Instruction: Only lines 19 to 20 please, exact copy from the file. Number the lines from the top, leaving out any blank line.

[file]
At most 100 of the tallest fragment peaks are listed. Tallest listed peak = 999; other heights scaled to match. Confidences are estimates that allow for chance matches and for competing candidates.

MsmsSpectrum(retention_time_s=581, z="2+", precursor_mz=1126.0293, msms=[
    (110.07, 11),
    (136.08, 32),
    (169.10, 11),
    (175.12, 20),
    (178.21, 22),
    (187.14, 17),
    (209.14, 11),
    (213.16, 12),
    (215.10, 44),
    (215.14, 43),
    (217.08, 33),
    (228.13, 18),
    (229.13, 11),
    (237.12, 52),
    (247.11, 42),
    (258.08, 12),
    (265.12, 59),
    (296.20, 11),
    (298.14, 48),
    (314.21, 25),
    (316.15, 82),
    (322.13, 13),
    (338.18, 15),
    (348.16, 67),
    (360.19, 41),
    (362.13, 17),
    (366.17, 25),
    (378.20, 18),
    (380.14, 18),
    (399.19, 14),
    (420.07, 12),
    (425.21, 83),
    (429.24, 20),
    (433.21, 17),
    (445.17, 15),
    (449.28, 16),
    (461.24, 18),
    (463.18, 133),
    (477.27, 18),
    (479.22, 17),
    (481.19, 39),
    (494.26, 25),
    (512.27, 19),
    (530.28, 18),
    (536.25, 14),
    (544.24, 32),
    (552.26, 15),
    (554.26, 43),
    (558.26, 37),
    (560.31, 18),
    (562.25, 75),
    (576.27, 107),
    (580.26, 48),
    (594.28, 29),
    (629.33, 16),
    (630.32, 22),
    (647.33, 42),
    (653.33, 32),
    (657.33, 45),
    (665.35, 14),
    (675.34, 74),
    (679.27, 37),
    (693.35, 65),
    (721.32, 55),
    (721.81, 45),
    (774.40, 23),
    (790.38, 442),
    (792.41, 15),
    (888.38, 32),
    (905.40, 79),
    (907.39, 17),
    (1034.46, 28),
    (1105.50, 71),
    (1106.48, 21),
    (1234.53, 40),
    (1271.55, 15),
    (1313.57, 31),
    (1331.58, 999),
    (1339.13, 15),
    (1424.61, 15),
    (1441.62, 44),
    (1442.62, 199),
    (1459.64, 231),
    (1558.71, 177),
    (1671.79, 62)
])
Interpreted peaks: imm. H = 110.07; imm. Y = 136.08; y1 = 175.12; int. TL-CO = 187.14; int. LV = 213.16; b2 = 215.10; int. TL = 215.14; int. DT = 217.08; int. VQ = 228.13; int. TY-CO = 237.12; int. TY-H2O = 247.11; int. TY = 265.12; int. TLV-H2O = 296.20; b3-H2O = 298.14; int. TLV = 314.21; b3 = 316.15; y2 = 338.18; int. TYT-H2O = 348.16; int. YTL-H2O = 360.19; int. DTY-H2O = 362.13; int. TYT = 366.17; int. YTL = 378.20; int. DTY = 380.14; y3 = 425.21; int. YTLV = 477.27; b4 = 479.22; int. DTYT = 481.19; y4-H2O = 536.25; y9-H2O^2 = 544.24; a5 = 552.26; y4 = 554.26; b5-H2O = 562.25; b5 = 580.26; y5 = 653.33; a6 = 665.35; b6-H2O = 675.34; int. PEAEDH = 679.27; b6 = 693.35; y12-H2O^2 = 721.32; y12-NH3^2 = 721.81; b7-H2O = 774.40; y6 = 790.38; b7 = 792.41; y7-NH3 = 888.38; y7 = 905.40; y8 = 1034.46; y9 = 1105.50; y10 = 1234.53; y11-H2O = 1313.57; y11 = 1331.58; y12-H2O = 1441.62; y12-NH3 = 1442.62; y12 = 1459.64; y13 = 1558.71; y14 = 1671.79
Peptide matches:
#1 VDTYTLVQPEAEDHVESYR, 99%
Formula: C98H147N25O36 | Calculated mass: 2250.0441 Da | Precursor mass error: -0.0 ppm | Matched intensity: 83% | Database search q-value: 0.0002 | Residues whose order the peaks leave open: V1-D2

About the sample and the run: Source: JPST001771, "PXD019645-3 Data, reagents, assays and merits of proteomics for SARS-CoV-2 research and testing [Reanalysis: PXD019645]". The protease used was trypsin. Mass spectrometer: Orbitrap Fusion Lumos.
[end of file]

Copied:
    (265.12, 59),
    (296.20, 11),